What is Slow Reading?

Library users may wonder about one of our newest reading groups: Slow Reading. “Slow reading describes my practice of looking at a text very closely in order to appreciate nuances of language and hence of meaning,” says Ellen Lambert, author (The Face of Love: Feminism and the Beauty Question) and White Plains resident, who holds a Ph.D. in English from Yale University. Lambert taught literature at Manhattan’s Dalton School for over 25 years (and intends to start a tutoring service for high school students.)

“In our discussions of short fiction, we often read particular passages out loud. We then examine them in detail and consider how they relate to the story's larger structure. It’s also a way of honoring the beauty of a particular author’s writing.”

Lambert, who is finishing her own book on slow reading, says that the term “invokes what the ‘New Critics’ of the 1940s and 1950s called ‘Close Reading.’ But with this term I also want to signal my affinity with the contemporary ‘Slow Food’ movement, because great art, like a great meal, nourishes us in so many ways.”

“Slow Reading” is in its third season at the Library, and Lambert started the spring session with stories largely culled from The Norton Anthology of Short Fiction. The January meeting delved into works by Nathaniel Hawthorne.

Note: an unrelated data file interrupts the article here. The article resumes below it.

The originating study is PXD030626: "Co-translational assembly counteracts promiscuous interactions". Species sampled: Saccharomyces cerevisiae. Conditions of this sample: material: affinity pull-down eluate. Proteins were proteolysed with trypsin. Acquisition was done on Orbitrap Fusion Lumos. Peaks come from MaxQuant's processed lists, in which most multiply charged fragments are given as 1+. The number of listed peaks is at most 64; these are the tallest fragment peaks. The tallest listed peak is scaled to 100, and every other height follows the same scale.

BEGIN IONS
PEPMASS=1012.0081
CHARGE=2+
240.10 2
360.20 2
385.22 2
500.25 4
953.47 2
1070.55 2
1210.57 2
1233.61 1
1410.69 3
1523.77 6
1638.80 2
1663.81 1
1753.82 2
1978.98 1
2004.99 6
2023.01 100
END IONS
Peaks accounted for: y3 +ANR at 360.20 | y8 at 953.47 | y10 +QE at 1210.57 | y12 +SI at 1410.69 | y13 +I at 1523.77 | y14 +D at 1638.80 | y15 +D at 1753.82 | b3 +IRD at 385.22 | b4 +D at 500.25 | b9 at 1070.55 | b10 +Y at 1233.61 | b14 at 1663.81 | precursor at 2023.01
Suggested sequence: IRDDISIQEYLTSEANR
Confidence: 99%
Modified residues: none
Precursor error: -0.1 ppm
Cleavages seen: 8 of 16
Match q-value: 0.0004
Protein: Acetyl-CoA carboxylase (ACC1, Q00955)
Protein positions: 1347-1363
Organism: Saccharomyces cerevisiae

Coming on Monday, February 11, are two works from Edgar Allan Poe: “The Fall of the House of Usher” and “The Purloined Letter.”

The remaining meetings will include more readings from the anthology, and later sessions will feature the writings of George Saunders, drawn from his Tenth of December: Stories. Here is the spring schedule:

⧫  February 11: “The Fall of the House of Usher” and “The Purloined Letter” by Edgar Allan Poe

⧫  February 25: “Royal Beatings” and “Miles City, Montana” by Alice Munro

⧫  March 11: “A Wall of Fire Rising” and “Sunrise, Sunset” by Edwidge Danticat

⧫  March 25: “A Conversation between George Saunders and David Sedaris” (Tenth of December pp. 255-72) and “Puppy” and “Home” by George Saunders

⧫  April 8: “Escape from Spiderhead” and “My Chivalric Fiasco” by George Saunders

⧫  April 29: “Exhortation” and “The Semplica Girl Diaries” by George Saunders

⧫  May 13: “Al Roosten” and “The Tenth of December” by George Saunders

Both The Norton anthology and Tenth of December: Stories by George Saunders are available to borrow at the Library.

The Monday programs are from 2:00-4:00 p.m. in the Library’s first-floor Community Room (next to the café). For further information, email ellenzlambert@gmail.com.

 

 

Steve Cohn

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